When it comes to sales, "The day of the canned presentation is over."
"If you really know your customers and have listened to them, and found out all about them, you're more likely to be able to provide them with what they want and need, and to keep them coming back," added Lee Richardson, a professor of marketing at the University of Baltimore.
But questioning a prospect is an art that requires subtlety and skill.
For example, when Rush Burkhardt pitches his sales training seminars to local business people, he steers clear of Wimp Junction.
That's the point where a client wrests control of a sales call from the salesperson, often by getting him to talk at length about his product.
"Whenever [a client] asks me a question and I answer it with information, he becomes less likely to buy from me, and more likely to go off and make an intellectual decision," which is bad news for any salesman, said Mr. Burkhardt of The Burkhardt Group, a sales training organization that is affiliated with the Baltimore-based Sandler Sales Institute.
To avoid falling into that trap, Mr. Burkhardt turns the tables on sales prospects, drawing out information from them rather than answering inquiries.
Only after learning why they are interested in his product and what they are hoping to gain from it does Mr. Burkhardt sketch the prospects an outline of his seminars.
Apart from helping the salesperson maintain control, asking questions can cut down on wasted time, said Mr. Burkhardt, who trains local salespeople to use this technique. If you realize after a few answers that the prospect doesn't need what you're selling, you'll be able to end an unprofitable interview quickly.
Mr. Burkhardt isn't the only person who's discovered the value of listening. The stereotypical image of the salesperson as a fast-talking loudmouth is fading as more and more sellers learn the value of the open ear.
Coming on too strong might scare away your prospect. Inquire about his needs in a soft, non-threatening manner.
If he starts to try to pry information from you before you're ready, respond by saying something like, "That's a good question, can you tell me why you're asking me that now?"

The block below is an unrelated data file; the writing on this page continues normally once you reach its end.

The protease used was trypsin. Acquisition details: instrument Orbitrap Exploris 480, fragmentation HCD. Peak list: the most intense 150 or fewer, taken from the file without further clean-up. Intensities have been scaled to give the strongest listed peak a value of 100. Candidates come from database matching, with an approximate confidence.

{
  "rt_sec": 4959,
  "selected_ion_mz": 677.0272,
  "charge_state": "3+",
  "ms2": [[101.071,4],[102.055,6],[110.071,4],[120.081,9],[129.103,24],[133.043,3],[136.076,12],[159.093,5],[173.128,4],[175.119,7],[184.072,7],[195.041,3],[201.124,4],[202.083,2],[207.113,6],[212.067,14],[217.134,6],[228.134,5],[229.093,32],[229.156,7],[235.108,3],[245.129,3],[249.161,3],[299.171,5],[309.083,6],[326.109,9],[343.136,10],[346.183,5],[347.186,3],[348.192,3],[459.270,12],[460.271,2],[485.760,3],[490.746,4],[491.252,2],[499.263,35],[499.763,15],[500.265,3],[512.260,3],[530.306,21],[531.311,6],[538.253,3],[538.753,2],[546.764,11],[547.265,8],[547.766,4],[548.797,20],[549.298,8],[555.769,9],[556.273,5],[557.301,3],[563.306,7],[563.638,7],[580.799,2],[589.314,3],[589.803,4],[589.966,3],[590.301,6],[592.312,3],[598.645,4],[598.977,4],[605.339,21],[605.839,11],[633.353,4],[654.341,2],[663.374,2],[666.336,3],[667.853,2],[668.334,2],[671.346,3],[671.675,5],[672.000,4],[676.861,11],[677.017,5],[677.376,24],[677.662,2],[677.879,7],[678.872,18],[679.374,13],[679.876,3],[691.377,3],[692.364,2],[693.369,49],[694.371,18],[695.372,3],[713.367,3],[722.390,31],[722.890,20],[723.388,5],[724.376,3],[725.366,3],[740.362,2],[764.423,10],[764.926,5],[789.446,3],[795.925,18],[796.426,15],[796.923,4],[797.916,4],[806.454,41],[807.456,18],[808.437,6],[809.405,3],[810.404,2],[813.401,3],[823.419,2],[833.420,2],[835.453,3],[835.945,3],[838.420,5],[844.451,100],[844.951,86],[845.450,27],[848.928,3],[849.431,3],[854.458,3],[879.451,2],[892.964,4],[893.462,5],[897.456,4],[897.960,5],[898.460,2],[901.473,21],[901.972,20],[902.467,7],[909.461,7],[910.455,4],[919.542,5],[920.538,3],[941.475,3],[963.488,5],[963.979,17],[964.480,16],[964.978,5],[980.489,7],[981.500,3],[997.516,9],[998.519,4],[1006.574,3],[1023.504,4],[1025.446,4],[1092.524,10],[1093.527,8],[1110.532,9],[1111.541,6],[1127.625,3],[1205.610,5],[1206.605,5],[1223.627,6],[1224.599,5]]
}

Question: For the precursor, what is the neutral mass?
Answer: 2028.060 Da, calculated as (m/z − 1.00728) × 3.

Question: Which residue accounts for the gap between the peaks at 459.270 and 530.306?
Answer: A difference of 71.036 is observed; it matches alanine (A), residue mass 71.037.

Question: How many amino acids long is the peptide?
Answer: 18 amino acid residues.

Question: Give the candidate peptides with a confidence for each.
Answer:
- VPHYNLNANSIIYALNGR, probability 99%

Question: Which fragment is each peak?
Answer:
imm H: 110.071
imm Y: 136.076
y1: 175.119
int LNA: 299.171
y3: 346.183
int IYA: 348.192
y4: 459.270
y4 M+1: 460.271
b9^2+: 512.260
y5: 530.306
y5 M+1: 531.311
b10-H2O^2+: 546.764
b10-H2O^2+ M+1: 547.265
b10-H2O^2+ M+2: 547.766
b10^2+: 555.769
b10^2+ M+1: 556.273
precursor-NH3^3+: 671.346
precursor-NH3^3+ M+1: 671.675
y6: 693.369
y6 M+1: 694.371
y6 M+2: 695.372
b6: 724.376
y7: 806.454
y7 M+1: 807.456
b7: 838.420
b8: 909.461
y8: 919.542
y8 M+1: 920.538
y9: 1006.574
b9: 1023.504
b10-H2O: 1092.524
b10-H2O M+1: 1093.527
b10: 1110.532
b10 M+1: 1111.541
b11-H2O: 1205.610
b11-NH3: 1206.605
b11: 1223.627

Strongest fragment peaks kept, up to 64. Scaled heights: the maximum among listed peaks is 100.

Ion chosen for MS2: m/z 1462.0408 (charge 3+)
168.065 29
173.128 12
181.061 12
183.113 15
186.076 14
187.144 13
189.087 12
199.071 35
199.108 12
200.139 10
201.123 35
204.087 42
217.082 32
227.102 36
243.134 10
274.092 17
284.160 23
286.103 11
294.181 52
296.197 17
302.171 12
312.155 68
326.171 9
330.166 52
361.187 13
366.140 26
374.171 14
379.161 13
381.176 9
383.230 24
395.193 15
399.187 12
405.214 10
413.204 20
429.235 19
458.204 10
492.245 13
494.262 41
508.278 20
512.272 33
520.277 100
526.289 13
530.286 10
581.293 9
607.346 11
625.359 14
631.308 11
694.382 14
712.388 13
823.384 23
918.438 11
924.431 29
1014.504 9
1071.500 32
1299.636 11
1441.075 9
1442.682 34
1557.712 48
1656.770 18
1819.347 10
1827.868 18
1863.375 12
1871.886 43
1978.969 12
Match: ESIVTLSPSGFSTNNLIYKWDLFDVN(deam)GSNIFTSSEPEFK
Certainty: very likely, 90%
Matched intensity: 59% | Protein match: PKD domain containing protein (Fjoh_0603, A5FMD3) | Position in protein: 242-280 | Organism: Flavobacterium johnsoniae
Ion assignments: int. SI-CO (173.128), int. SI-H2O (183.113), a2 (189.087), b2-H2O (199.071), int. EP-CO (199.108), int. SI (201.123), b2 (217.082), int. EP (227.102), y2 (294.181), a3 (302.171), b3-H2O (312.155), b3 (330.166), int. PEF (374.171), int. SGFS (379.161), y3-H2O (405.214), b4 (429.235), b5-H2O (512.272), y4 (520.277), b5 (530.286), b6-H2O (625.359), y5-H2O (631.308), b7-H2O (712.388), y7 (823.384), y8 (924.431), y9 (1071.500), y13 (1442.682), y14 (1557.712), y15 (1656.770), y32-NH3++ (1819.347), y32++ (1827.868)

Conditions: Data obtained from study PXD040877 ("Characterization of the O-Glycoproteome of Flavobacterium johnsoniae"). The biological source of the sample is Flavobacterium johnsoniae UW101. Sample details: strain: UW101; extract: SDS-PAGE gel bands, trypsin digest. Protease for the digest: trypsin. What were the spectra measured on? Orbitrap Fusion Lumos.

Mr. Burkhardt also recommended trying to stir up emotion in clients by focusing on whatever problem is prompting him to consider your product.
"As long as I can keep going into your personal problem, the more likely it is that you will develop an emotional attachment to ++ that problem," Mr. Burkhardt said. "And the more attached you are to that problem, the more likely it is that I can sell you my product."
The technique has worked for Matthew Kolb, a stockbroker with Alex. Brown & Sons. After questioning a prospect, for example, Mr. Kolb might discover the client's biggest fear is of losing money -- and subsequently looking foolish in front of others. From there, it's easy to make the case to him that by keeping his money in the bank, he's often risking that it will be eaten away by inflation, and could do much better by investing in stocks.
"If I can make them understand that by leaving their money alone, they're losing it, that's playing into their emotional fear," Mr. Kolb said.
Once he's reached that point with a client, Mr. Kolb can begin to talk about specific securities that will suit him.
"Once you get to the stage of getting the client or prospect to describe his problem, it's easy to get him to agree that you have the answer that fits that prob- lem."
Other pointers for improving sales include the following:
* Find group support. Low morale is common among those who sell for a living, particularly in these difficult economic times when rejection is almost constant.
So it's important for salespeople to find a forum where they can express their negative emotions, as well as discuss ways to improve their techniques.
Training companies, such as Mr. Burkhardt's, offer support groups for salespeople. But it's also possible to provide such a service within your business.
Every day at 4:30 p.m., for example, the eight-person sales staff of Premier Design Systems Inc. gathers for a special session.
Each salesperson with the Owings Mills-based company, which sells automated, computer-aided design systems, brings a customer problem to the session. The entire group brainstorms on ways to solve the problems, which might range from how to create a sense of urgency within a customer to how to offer products as a cost-reduction tool during recessionary times.
Apart from helping the salespeople sharpen their strategies,the sessions also function as pep rallies, said Bob Bernstein, sales manager.
"If I have one person who's had a successful day, it motivates the rest of the people," Mr. Bernstein said. "Everyone wants to participate, to come, and to be successful, so it's elevated the quality of the group."